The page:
Shah Abbas I and His Struggle with the Turkmens

  January 23, 2024   Read time 5 min
Shah Abbas I and His Struggle with the Turkmens
The final chapter of these dramatic events saw the destruction of Turkmen supremacy by Shah 'Abbas I in the course of a thorough reform of the armed forces carried out at the beginning of his reign.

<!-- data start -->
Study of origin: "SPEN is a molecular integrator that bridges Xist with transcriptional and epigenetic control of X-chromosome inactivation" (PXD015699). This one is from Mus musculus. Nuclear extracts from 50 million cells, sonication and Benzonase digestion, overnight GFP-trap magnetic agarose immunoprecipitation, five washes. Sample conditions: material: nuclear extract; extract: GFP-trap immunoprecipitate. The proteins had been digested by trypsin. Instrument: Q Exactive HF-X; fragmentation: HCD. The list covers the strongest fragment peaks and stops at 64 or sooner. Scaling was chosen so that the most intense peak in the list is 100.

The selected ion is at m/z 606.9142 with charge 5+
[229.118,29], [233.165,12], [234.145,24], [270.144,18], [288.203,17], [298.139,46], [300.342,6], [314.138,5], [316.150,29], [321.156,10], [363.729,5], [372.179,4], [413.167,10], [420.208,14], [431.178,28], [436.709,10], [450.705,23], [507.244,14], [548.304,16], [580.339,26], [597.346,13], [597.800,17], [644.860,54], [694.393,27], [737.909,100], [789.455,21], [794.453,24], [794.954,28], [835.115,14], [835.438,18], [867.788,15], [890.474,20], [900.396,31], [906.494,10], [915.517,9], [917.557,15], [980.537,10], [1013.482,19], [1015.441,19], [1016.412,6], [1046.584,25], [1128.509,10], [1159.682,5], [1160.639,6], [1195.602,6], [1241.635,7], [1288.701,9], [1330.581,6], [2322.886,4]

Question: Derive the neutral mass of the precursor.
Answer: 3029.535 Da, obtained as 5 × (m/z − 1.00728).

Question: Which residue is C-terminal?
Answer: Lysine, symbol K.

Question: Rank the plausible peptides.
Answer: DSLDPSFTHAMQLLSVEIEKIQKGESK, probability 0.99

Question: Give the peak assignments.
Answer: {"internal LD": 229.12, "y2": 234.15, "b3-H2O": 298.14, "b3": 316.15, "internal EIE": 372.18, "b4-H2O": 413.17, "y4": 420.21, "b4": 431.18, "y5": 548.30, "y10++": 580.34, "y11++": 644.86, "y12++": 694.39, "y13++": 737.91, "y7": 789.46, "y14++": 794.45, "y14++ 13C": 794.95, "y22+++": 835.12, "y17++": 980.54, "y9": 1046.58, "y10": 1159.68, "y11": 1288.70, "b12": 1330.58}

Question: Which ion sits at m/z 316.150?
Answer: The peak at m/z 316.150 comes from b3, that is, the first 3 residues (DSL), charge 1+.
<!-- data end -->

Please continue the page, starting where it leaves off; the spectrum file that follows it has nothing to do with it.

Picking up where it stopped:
The Turkmen tribal aristocracy was stripped of all power, new types of weaponry were introduced and a regular corps established which can be regarded as the model and source of later efforts to create a standing army. One of the most significant consequences of the reform was the fact that members of the Georgian, Armenian and Circassian ethnic groups were now recruited to the armed forces and the highest offices of state. The reorganisation of the armed forces, completed by the end of the ioth/i6th century, also involved administrative and financial reforms. Payment of troops from the funds of the royal household replaced the feudal system on which the army had previously been based. Increasing numbers of provincial governorships, until now in the hands of Turkmen military commanders, were transformed into crown lands, with the result that their levies and taxes accrued to the shah and could be used for the maintenance of the new contingents.